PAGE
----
Naima Morelli

Archive
Interview

“The Visual Arts Forum started in the streets with the idea that art is an important tool for transformation,” explains Deema Ershaid, the Visual Art Forum’s Executive Director. “Palestinian artists felt a strong sense of responsibility during that phase, a feeling that they had to do something; they wanted a say in what was happening; they longed to be a part of people’s lives.”

I have interviewed Deema and artist Rafat Asad for Middle East Monitor, to talk about the development of the art school Visual Art Forum in Palestine.

Here is the link to the interview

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There is a sincere enthusiasm when Mulyana speaks about his work and his intention of producing works on a larger scale, as I speak to him in Yogyakarta alongside Fragile Ecologies’ curator, New York-based John Silvis.

The playful and joyous elements of Muluyana’s practice have much deeper roots. At the beginning of his art practice, Mulyana knitted his works by himself and viewed it as a meditation; a way to unite with a greater force animating the universe.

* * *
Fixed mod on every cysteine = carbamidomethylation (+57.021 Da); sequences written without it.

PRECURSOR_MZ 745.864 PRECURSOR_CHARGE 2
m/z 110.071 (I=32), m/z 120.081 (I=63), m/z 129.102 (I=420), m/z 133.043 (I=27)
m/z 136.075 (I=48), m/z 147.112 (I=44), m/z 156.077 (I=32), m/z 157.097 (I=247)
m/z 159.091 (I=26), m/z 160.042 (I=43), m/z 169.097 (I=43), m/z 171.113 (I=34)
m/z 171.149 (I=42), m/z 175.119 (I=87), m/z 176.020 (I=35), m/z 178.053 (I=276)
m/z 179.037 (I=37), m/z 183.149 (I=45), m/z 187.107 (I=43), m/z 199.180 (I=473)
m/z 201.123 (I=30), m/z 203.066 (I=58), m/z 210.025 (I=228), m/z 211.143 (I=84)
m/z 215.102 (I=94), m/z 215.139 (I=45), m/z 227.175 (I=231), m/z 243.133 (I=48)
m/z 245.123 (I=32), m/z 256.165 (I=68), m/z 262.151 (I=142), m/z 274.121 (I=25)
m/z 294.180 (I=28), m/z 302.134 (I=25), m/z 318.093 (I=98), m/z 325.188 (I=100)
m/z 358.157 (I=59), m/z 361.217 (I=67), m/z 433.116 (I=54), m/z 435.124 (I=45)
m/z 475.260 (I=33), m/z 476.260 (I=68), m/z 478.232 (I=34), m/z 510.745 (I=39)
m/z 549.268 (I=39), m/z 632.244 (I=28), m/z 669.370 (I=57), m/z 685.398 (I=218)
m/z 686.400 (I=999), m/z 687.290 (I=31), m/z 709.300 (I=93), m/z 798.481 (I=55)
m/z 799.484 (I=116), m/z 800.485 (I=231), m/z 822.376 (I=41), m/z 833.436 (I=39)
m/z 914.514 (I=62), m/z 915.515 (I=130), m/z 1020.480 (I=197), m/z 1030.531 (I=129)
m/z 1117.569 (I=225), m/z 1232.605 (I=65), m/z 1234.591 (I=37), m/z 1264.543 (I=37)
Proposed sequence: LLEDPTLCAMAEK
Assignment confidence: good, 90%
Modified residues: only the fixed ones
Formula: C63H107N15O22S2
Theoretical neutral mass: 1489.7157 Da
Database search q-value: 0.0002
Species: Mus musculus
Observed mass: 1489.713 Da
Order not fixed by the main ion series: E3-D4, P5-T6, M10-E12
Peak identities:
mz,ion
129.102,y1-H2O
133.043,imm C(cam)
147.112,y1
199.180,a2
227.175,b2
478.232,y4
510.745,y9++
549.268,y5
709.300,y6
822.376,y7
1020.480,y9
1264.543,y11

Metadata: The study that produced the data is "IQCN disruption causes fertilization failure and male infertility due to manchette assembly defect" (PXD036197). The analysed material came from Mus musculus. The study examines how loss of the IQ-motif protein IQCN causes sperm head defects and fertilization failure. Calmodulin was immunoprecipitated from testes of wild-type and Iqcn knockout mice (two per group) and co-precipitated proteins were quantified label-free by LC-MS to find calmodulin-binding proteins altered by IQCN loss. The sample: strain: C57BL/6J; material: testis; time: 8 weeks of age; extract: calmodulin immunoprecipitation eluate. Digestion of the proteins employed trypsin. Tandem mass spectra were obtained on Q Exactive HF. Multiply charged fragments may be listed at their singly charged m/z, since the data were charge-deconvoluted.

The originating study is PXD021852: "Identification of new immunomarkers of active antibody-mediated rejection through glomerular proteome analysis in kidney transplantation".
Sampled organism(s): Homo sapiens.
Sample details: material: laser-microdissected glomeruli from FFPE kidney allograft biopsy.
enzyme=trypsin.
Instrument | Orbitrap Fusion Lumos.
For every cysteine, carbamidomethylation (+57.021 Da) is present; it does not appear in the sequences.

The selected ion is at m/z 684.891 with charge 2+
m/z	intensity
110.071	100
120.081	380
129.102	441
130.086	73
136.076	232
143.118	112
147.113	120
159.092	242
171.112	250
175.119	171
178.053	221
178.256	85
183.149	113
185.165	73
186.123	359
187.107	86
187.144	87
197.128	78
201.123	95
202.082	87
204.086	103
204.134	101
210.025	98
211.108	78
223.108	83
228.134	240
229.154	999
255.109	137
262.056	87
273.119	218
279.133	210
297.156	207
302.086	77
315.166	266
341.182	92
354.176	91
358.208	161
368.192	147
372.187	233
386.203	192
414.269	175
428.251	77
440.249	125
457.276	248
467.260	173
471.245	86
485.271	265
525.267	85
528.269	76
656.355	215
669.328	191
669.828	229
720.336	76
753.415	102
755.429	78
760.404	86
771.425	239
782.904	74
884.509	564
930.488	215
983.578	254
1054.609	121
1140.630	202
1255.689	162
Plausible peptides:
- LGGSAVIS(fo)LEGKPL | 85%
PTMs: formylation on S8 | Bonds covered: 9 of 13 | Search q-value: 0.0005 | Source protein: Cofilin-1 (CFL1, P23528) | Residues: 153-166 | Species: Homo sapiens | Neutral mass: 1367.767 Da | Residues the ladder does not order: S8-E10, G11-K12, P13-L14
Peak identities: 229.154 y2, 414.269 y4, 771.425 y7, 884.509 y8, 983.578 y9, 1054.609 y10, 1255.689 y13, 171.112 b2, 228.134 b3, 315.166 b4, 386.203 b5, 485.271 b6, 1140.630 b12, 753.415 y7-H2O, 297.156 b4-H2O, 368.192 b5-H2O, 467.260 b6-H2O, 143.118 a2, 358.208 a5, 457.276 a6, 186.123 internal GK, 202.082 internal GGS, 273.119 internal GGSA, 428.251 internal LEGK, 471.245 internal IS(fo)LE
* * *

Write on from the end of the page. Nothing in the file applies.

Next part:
Here is the link to the piece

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Nameer Qassim, “Enough”, 2020, Acrylic on canvas, 100x100 cm [Courtesy of The Palestinian Museum US]

Curated by Nancy Nesvet, head curator at the Palestine Museum in the US, the exhibition “From Palestine With Art” features 19 Palestinian artists from Palestine and across the diaspora.

“This is the strongest Palestinian presentation ever,” said Faisal Saleh, director of the Palestine Museum US. “In terms of the size, and the boldness of its pieces, it is a very significant, strong presentation. I think this is going to have a very big impact and get the Palestinian name out in a big way.”